Okay , as of several minutes ago this is the result . Disassemble front system complete and clean . Reassemble and install . Four to five pumps will get you real brakes . You can visibly see the piston retract a bunch , as in way too much . The Tokiko six pot and an after market 320 mm rotor are looking real good right now .

theres no info on when hoses should be replaced? according to clymer manual it should be replaced every 4 YEARS!!

better idea , stainless braid teflon pipes = done ONCE

the jap brakes sound good too ,hard to find a good looking front brake using existing mount tho.
hard to find a good looking front brake using existing mount tho.
exactly ...

It just doesn't look right

Okay who's the guru here ? I'm about pitch this abortion over the side for a way too pricy PM setup and again , it will stop but one it won't look right and two an inanimate pos will have beaten me . Neither is going to happen .

So now it's my understanding that the "wave washer" is there to hold the the piston at all but contact with the back of the pad and only advancing as the pads wear . This would be the same as the square O-rings I've used , maintained , serviced and replaced in rice bikes for 30 years . The square O-rings flex while still pretty much glued to the piston with just their tension to retract the piston until enough pad has worn away for the O-ring to slip a bit on the piston . My guess is that the banana parts accomplish the same thing with O-ring providing seal and the wave washer holding against full retract . I'm going to try one more time with an expansion ring behind the wave washer to expand it against the bore just enough to keep the piston from retracting near 0.080" after application .

Can you imagine not knowing which one of five to six pulls on the lever is going to produce lock up when the soccer mom from hell decides to dynamite the brakes for a yard sale ? Not only that when in non threatening conditions imagine the number of times that the lever is pulled to use the front brake and multiple by five or six .

Add to this that I'm coming from a daily driver that has brakes to die for and a totally ergonomic front and rear brake that are near reflexive rather than premeditated and you have a recipe for bent front forks .

Okay I'll admit I've been on the the KZ cop bike for most of the last 30 years but still this delayed , multi-pull , wtf ever brake just plain sux .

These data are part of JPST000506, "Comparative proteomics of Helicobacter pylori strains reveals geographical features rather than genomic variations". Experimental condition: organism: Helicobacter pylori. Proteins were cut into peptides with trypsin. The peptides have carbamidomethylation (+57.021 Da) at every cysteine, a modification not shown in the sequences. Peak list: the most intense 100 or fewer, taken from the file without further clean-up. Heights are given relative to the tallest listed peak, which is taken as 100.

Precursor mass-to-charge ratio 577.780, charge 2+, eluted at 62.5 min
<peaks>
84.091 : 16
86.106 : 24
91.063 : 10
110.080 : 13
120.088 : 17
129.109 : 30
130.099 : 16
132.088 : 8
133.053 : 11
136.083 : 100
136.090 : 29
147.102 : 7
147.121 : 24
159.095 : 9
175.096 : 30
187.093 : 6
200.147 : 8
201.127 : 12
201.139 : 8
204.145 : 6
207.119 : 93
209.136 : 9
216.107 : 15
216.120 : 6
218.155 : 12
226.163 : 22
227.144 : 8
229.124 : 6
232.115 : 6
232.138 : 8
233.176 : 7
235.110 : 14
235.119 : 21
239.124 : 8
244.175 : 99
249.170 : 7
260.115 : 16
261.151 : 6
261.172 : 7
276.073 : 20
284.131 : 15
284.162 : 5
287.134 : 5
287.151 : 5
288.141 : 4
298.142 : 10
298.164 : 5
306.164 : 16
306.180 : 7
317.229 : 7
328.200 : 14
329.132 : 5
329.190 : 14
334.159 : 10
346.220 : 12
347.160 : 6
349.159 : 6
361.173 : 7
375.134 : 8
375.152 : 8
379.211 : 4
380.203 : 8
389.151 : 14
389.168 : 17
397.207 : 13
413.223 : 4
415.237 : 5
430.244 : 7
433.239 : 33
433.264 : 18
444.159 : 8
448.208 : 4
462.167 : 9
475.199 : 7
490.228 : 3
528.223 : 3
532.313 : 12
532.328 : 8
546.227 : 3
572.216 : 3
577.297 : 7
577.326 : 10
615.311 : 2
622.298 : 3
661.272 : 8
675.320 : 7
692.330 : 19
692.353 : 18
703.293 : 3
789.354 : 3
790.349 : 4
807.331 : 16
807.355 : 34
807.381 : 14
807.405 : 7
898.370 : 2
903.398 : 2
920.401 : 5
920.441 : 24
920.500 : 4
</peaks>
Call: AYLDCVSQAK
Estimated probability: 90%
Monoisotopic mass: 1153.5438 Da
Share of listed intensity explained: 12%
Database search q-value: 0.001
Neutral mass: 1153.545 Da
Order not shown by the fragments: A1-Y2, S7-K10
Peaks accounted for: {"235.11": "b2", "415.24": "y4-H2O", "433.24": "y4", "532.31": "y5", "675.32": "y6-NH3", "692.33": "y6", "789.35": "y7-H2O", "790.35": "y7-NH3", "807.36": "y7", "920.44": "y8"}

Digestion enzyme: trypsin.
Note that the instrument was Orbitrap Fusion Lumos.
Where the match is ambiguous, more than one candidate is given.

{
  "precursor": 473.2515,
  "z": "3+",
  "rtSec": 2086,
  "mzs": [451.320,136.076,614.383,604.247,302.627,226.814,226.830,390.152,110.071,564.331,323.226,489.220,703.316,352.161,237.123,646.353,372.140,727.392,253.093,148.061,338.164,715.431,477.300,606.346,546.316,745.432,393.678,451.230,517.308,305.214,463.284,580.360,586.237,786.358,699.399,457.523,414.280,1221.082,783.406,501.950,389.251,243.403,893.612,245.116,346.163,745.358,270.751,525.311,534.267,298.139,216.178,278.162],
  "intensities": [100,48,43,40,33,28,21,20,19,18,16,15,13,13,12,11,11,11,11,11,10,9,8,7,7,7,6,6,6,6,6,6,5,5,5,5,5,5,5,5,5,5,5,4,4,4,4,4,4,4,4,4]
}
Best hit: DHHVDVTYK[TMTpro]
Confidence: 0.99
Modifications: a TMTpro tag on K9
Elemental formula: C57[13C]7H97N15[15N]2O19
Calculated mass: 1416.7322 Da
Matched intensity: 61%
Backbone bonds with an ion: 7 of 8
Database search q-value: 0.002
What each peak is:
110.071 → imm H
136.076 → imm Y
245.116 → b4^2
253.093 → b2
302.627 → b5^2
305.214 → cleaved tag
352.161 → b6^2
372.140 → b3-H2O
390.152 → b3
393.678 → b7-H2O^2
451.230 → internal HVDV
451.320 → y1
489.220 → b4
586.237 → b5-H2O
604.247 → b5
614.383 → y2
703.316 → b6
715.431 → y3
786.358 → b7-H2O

I'll report back with results and or the receipt for $500 + in PM brakes so you can laugh you arses off at the noob Milwaukee wrench ...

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The brackets are dead simple to make, or you can buy them from Fab Kevin. Way cheaper than PMS.
And you can grind the Tokico lettering off.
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Okay here's the story . The pos just wouldn't work at all , bled , re O-ring'd ,cleaned , bearings and rotor checked for run-out ad nausea ...

So there is this old skool wrench in the area that tells me to put all the clearance on the back of the piston by backing off the four caliper bolts about a turn and a half then pumping up the brake with a tooth pick stuffed in the pressure relief hole in the master cylinder . Then he says to tighten the the four caliper bolts with the lever still pulled to the grip . Then slowly release the pressure from the relief hole ...
I now have a brake fluid stain on the ceiling of the garage and a completely bled and working front brake . He called about 10 minutes after the DOT 3 geyser to warn me about the extent of the pressure under the toothpick . I really should have known anyway but about four tries and as many beers into it I get to tell on myself . So in short bleed the brakes then separate the caliper halves by a turn or three then have a third hand apply the brake while the caliper halves are tightened down .
I celebrated b taking the bike over HWY 410 for dinner and actually had to use my new found brake to avoid a deer on the way home . All is well after a fashion and the brake works as well as can be expected for a 70's disc .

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Good that you've taken the time to post an end result.
had the same problem. i would pump it up and then grab the puck with some channel locks then do it again untill it was out far enough to work properly. no stain no gain.
Throw the Piece of 'S' at the Wall and Call On Performance Machine, it's a Big Bike that Demands Good Brakes, I had a 79 FLH as well, those OEM brakes are a thing of the past...
Knew a guy that had a 77 FLH that was not happy with his front brake.. didn't want to change the looks of it at all...
He had me to order a dual piston banana and sintered pads and a Stainless Steel rotor. Takes it all home and mounts it up on his bike...

Never seen an FLH do stoppies before..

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Thanks kopcicle for a hint. 1/8 turn made my banana brake work like a dream. 1/4 turn was too much and it started heating.

I can even lock it on the road that I thought was impossible with that old banana brake.